Alaskans usually think of energy in the form of oil, gas, coal or various alternative fuels like wind or solar power. However, a few people are thinking beyond those options and going directly to what Alaskans need — a way to electrify the state.
Since first used early in the last century, High Voltage Direct Current Transmission Lines have become an electrical transmission standard for sending energy long distances from a power source – like a hydroelectric dam – to consumers hundreds or even thousands of miles away.
Meera Kohler C-E-O of the Alaska Village Electric Cooperative says that HVDC technology could be used to solve Alaska’s energy costs and distribution problems. As chair of a Commonwealth North Task Force, Kohler has begun promoting the plan to businesses and to the public. Last week, she spoke to a group of legislators to let them know what is being discussed that would directly solve problems the people are facing. She said in the past decade, the price of diesel delivered in rural Alaska has tripled, people are spending about half their incomes on heating their home, and rural residents are spending more while using less energy than those in urban areas.
The dependency on diesel fuel in rural Alaska must be reduced by whatever means that are practical, through increased efficiencies and through the utilization of viable alternatives.
Those oil prices Kohler refers to are not expected to get better. Dr. Robert Jacobsen is Vice President for Science and Technology for Marsh Creek – a native-owned energy, environmental and construction company. Jacobsen says he did some original engineering on the project back in the sixties with ARCO Alaska. He says market growth in China and India almost guarantee oil prices will rise worldwide. And that will make life in Alaska even more difficult.
Jacobsen says the energy is on the North Slope – thirty five trillion cubic feet of known natural gas — but there is no market asking for it in the lower forty eight or around the Pacific rim. He says the market is disappearing.
Talks of liquefying our gas and shipping it to Asia, while making good press, why would Asia buy your gas when they can go Frack their own at two bucks a gallon – and they were. So the question then comes, whether the oil companies or Alaska likes it or not, the North Slope gas is a stranded asset.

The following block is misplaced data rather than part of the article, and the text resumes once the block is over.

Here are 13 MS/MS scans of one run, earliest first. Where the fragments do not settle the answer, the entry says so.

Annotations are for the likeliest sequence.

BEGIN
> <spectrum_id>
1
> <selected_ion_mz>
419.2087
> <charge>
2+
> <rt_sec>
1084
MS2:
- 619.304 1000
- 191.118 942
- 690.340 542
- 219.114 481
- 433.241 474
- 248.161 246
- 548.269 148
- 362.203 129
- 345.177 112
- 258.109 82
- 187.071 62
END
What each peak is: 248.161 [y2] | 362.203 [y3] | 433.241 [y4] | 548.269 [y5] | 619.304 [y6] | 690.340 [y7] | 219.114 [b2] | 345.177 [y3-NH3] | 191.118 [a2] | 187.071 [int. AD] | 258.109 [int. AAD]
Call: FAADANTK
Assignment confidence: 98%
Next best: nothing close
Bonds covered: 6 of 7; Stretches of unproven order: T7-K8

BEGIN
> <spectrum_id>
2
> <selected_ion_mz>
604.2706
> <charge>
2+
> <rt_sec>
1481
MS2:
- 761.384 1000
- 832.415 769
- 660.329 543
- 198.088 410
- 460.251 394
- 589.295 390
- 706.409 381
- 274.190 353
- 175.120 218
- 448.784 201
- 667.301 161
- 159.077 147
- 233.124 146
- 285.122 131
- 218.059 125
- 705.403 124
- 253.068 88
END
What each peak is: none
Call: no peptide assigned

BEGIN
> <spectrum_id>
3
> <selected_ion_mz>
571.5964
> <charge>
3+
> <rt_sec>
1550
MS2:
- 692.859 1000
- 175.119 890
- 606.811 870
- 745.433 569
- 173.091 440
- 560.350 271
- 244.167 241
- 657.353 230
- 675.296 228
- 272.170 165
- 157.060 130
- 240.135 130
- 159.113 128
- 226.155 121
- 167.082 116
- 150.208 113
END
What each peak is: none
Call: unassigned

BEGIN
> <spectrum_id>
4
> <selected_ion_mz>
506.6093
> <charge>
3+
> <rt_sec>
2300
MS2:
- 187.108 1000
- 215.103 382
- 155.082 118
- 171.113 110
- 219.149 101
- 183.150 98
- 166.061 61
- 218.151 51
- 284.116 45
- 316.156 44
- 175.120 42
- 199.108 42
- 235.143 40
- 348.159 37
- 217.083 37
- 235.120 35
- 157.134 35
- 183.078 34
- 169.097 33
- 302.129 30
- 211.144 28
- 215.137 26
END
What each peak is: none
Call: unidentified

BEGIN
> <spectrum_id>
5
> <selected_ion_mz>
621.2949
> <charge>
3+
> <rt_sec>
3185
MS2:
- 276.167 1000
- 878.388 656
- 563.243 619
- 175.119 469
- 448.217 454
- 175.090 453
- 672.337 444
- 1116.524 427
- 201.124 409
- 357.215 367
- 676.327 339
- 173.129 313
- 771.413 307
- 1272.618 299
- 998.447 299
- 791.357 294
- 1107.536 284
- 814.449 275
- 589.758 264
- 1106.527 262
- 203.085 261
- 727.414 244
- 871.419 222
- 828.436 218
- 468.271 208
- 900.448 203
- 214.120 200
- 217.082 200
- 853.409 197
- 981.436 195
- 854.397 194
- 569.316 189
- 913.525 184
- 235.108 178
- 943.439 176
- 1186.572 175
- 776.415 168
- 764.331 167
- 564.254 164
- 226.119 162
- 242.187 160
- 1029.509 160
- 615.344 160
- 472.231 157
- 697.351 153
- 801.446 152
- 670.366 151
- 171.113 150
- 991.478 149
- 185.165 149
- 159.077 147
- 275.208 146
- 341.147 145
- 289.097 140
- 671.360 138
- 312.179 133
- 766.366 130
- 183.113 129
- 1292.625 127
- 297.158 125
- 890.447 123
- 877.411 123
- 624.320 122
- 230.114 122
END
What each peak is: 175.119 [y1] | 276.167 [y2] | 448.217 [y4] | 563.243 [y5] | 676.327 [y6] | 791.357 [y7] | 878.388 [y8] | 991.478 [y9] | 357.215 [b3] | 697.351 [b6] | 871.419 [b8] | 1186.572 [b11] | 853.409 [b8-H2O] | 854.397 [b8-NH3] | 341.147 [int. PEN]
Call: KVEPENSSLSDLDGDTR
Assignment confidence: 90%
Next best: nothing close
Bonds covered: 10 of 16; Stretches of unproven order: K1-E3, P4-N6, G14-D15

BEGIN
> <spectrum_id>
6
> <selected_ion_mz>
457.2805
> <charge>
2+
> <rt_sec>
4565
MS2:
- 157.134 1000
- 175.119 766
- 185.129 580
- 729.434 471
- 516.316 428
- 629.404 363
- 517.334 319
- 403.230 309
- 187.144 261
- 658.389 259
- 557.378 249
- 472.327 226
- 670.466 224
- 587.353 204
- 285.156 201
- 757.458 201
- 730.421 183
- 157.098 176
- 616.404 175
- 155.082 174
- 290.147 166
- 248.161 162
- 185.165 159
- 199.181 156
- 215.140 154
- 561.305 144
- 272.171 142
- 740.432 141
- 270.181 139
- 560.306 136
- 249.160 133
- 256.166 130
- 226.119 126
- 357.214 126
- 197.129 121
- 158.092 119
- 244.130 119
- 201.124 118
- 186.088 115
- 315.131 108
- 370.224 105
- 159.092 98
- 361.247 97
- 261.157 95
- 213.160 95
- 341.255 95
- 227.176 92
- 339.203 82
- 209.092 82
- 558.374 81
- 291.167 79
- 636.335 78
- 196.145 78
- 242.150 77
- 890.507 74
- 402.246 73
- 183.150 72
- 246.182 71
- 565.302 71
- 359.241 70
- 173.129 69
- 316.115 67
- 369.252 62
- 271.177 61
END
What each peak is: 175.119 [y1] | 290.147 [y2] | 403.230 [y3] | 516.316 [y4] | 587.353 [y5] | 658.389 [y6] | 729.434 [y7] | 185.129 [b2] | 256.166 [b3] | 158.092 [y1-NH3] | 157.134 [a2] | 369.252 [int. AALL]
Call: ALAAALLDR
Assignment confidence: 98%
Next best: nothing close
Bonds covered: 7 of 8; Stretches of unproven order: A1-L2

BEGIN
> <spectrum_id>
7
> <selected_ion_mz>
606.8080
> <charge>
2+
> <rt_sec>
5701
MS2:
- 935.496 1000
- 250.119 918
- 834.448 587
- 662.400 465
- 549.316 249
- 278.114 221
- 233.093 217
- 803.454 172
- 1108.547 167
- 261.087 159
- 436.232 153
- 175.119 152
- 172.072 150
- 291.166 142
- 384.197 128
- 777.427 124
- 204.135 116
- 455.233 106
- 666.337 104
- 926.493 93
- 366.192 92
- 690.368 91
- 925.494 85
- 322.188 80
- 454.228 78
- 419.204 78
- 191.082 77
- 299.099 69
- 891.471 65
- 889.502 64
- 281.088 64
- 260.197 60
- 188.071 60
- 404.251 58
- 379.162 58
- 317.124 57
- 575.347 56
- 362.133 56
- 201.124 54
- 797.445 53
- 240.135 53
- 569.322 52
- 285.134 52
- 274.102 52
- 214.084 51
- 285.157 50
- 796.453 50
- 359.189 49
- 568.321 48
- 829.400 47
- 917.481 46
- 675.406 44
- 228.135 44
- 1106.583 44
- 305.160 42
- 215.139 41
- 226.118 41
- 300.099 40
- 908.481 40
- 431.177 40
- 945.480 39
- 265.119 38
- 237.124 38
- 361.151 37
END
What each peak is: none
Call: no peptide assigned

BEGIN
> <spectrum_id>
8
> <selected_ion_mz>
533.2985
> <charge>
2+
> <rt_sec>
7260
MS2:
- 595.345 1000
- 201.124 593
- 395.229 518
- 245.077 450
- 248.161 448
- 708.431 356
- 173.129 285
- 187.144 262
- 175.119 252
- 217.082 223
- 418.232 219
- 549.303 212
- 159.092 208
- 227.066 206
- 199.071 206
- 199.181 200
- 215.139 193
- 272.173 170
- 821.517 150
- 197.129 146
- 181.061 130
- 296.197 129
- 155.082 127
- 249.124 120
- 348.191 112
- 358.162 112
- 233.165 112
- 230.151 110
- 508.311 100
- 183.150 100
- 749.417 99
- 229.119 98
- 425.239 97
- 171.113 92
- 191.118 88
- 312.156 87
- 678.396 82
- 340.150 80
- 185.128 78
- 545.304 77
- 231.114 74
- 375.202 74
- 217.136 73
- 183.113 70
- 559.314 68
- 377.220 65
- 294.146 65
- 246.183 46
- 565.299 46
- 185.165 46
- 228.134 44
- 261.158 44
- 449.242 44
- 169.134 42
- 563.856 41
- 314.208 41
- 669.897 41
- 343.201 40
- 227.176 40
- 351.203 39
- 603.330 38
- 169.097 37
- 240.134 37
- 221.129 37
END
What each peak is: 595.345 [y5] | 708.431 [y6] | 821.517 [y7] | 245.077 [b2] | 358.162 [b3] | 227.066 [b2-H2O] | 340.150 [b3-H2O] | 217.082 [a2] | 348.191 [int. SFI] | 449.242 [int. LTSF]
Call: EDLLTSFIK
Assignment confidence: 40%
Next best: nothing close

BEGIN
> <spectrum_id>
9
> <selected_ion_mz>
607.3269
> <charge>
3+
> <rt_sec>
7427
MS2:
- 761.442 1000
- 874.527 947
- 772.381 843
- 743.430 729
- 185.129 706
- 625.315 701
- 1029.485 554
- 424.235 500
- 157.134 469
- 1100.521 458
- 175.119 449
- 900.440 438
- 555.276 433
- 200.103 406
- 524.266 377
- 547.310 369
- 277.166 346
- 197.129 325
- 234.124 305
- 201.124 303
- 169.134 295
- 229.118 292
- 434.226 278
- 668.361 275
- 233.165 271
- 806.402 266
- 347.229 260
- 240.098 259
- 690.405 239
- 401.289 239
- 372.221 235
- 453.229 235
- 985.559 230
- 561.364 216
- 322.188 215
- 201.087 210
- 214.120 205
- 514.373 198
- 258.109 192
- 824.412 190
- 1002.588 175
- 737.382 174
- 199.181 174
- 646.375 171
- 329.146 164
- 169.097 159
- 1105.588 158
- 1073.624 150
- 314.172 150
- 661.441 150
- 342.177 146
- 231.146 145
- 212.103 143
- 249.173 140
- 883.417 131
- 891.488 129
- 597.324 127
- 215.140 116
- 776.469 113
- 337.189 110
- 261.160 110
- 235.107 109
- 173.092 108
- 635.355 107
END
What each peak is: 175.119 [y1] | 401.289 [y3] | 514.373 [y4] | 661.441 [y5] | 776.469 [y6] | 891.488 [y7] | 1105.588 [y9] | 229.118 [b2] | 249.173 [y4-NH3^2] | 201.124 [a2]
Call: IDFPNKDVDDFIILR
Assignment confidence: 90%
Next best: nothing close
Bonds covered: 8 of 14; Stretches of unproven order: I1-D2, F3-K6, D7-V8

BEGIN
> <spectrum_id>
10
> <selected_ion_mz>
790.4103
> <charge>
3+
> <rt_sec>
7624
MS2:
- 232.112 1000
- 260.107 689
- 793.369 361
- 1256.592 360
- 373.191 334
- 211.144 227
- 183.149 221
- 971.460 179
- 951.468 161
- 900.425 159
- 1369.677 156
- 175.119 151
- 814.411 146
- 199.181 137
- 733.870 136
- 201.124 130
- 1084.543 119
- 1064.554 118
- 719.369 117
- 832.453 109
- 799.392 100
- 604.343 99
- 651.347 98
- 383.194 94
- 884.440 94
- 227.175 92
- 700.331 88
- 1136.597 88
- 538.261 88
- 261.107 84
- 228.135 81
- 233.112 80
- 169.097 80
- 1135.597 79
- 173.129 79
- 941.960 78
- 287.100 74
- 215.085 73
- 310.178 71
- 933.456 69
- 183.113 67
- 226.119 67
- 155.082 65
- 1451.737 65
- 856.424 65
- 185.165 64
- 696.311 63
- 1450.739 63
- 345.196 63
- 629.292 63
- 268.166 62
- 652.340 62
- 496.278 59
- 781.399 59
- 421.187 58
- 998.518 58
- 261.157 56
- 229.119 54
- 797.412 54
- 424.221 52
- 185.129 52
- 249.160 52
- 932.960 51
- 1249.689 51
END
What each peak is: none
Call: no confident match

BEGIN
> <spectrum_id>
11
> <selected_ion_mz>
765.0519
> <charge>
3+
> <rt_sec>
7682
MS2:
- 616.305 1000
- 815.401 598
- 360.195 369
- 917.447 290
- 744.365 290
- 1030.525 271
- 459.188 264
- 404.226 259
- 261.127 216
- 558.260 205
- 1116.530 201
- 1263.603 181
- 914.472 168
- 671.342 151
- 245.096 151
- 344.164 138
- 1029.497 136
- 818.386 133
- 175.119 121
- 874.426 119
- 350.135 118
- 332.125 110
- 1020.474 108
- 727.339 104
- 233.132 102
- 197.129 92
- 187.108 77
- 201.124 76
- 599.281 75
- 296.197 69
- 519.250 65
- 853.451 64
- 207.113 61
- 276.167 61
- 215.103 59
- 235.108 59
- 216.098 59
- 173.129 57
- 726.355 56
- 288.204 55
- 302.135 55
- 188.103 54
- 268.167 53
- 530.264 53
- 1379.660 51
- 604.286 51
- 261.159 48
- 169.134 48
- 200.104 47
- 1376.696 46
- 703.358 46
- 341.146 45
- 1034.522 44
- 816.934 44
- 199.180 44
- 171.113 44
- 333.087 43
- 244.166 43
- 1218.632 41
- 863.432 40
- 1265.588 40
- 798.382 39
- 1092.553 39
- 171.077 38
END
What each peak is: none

The plan Kohler and Jacobsen are working on would actually have gas-fired generators on the North Slope with a dedicated DC power line to Fairbanks. That would provide energy to the existing Railbelt power grid which could include Anchorage.
Jacobsen says HVDC is a technical solution that quickly built, a power line would also be the least expensive of any other options being considered – delivering electricity to the railbelt for 9.3-cents per kilowatt hour. Less if the project is expanded to deliver current to Canada and the U-S – or to other parts of non-railbelt Alaska. Other factors could drop prices even more if power is added from the Susitna-Watana Dam.
Lieutenant Governor Mead Treadwell has seen HVDC lines in various parts of the Arctic during his travels and he says projects in Norway and Greenland have gotten attention. He points out that it is not the only option, however.
Alaska has a lot of stranded, renewable and – frankly – conventional power if you include natural gas on the North Slope. I think we’ve got a pretty good process underway right now to try and get an LNG project moving from the North Slope. But that doesn’t mean you can’t think about power. And we’re certainly thinking about large power sources coming from the Watana Project. So understanding the economics of DC cable makes sense as something we’re going to have to look into.
Treadwell says the state is aware of all the various options for using North Slope energy – but gas will only move to market when buyers and sellers get together on a development. He says the state is not getting in the way of any of them.